Chris Jordan's "Midway" Documents the Plight of Albatross Chicks

Visit his official site here

This series of rather disturbing images was taken on Midway Atoll, which as the artist puts it, is a "a tiny stretch of sand and coral near the middle of the North Pacific." Each image depicts the remains of an albatross chick that was killed by their own mothers who mistook trash floating in the ocean for food and fed it to their young. It's a problem that affects tens of thousands of the birds a year.

When documenting it, Jordan left his subjects untouched and unmoved. As it says on his site, "not a single piece of plastic in any of these photographs was moved, placed, manipulated, arranged, or altered in any way." Keeping that in mind, it's morbidly impressive just how much plastic some of these little birds were able to injest before they died from poisoning or choking. Some of the birds remain relatively identifiable, but perhaps the most powerful images in the series are those where the bird has decayed so badly that the feathers and bone mix in with the plastic, making it difficult to determine where the remains end and the trash begins.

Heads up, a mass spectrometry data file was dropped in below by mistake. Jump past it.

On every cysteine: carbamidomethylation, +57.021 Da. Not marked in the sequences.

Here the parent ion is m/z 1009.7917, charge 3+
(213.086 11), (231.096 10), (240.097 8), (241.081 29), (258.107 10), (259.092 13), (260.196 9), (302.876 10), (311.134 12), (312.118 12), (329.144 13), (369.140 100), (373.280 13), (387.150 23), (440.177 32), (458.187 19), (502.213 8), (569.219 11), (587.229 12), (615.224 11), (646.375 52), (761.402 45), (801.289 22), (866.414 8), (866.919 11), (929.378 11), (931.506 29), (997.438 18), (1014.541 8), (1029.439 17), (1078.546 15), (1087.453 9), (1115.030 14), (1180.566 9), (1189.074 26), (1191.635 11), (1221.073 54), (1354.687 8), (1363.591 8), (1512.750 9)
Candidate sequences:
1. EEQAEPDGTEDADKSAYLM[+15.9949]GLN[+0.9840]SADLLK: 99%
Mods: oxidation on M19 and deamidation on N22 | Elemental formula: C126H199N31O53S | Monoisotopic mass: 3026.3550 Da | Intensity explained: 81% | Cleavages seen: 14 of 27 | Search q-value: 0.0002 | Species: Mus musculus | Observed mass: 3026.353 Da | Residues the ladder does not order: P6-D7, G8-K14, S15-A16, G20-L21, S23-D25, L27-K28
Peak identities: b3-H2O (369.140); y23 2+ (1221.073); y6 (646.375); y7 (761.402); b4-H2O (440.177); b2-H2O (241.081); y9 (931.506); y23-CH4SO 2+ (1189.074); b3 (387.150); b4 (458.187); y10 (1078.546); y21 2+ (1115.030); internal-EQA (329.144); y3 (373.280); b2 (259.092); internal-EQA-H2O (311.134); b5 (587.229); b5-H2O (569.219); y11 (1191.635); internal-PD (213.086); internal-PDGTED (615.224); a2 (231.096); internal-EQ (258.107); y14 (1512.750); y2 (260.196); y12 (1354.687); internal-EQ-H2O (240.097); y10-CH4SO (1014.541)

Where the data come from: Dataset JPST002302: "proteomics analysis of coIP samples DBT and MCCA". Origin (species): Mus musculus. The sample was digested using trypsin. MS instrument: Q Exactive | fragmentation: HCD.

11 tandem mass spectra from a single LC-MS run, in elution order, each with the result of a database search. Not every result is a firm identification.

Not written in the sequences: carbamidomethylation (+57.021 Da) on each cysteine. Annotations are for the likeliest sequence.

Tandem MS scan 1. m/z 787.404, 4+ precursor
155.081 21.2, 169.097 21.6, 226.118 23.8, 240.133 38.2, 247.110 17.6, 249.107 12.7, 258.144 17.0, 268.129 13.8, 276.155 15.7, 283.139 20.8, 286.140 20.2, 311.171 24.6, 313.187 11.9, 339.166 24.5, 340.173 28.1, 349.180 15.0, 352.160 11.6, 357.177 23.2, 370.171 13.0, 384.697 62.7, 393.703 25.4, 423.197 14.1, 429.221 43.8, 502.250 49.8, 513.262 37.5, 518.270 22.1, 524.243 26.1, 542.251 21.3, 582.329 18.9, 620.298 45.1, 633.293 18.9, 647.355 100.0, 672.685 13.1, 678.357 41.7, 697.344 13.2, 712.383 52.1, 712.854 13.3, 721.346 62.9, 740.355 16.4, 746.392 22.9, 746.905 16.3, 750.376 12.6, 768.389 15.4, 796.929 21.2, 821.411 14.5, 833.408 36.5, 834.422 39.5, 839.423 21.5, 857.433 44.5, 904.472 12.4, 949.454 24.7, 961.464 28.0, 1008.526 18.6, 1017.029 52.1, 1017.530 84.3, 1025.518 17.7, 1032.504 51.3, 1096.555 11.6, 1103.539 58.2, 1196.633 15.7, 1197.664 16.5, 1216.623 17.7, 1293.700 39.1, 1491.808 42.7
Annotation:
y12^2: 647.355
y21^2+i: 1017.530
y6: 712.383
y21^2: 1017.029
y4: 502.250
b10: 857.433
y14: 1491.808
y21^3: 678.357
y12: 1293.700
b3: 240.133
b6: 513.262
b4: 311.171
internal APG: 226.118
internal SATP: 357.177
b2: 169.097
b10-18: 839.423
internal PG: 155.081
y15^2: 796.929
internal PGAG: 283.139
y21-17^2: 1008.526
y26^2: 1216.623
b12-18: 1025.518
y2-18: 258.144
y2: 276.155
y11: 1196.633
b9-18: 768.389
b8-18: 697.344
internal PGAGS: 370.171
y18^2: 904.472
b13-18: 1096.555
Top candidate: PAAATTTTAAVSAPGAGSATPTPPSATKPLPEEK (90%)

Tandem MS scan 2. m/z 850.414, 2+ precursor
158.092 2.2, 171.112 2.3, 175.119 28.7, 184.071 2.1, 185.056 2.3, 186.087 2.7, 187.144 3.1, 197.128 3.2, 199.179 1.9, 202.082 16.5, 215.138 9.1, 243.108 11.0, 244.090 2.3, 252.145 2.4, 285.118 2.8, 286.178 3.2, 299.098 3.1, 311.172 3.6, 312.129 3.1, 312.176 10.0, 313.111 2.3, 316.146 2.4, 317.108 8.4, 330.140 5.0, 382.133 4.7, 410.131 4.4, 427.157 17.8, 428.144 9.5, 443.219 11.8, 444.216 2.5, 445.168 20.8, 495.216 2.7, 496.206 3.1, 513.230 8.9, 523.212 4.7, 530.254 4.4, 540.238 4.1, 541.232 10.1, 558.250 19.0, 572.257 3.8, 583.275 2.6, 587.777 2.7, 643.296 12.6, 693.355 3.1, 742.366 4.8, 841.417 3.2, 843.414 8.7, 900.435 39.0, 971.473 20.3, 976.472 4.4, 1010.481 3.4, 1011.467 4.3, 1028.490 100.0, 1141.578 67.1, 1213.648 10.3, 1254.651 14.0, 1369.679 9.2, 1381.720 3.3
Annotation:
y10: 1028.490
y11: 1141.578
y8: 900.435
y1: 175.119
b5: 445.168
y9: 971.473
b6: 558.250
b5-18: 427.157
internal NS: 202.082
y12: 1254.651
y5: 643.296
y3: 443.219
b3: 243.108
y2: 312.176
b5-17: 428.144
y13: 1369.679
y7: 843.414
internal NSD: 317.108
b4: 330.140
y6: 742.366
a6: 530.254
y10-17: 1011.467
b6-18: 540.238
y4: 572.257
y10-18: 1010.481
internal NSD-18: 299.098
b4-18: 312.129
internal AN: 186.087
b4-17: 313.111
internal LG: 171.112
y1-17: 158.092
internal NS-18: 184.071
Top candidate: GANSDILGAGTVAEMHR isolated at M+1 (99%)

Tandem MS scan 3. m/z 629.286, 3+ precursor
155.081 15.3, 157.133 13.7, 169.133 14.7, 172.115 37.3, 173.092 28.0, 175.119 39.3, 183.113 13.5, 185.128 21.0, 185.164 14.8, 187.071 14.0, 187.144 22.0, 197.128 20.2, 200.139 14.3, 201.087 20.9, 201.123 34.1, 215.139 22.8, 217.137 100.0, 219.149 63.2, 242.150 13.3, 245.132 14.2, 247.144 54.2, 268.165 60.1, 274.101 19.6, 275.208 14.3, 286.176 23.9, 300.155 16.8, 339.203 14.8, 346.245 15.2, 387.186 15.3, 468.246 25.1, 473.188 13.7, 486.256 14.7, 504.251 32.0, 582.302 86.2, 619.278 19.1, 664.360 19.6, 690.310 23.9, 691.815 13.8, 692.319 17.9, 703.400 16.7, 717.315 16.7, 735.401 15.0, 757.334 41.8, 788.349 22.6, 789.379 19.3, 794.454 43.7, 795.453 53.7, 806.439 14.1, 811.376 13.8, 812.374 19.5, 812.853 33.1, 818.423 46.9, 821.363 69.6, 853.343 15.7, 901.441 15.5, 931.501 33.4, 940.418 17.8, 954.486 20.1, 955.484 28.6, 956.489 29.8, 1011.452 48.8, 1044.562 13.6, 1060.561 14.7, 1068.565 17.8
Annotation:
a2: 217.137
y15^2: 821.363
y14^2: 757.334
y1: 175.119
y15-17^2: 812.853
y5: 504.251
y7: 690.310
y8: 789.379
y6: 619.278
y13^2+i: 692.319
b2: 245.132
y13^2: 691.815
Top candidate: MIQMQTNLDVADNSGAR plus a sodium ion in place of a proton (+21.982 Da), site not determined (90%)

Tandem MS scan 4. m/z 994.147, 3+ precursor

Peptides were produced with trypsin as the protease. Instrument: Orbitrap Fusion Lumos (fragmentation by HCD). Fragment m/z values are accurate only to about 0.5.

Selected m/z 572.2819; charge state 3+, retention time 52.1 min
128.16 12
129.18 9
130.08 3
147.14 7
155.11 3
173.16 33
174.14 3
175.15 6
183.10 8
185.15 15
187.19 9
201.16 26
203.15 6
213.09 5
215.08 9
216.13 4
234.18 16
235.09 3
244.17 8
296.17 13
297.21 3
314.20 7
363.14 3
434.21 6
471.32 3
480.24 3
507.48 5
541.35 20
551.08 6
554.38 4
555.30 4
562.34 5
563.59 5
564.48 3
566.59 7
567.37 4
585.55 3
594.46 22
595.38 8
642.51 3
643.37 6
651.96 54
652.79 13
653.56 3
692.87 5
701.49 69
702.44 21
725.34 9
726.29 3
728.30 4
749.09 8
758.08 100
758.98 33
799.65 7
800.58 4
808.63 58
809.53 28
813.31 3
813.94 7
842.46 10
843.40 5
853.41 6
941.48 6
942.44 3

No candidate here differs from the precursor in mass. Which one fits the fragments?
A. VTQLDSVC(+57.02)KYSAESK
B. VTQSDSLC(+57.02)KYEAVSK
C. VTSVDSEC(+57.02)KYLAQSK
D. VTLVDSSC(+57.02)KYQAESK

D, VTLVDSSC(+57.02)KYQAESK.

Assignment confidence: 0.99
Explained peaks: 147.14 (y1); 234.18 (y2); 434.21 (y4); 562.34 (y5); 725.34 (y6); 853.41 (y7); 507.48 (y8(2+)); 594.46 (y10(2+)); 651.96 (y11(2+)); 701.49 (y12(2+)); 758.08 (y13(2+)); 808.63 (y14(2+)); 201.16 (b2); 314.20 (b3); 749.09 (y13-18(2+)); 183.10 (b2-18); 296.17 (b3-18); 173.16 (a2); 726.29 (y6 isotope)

The series includes 25 images, which you can view on the artist's site. The subject matter is certainly no departure for Jordan. He has often used his creative vision to point out the flaws in what he calls, "American Mass Consumption." He's currently showing his series, "Message in a Bottle" at The Mariners' Museum, Newport News, VA until December 30th. There is also a great blog he did about the project on his site with video and recounts of his experiences.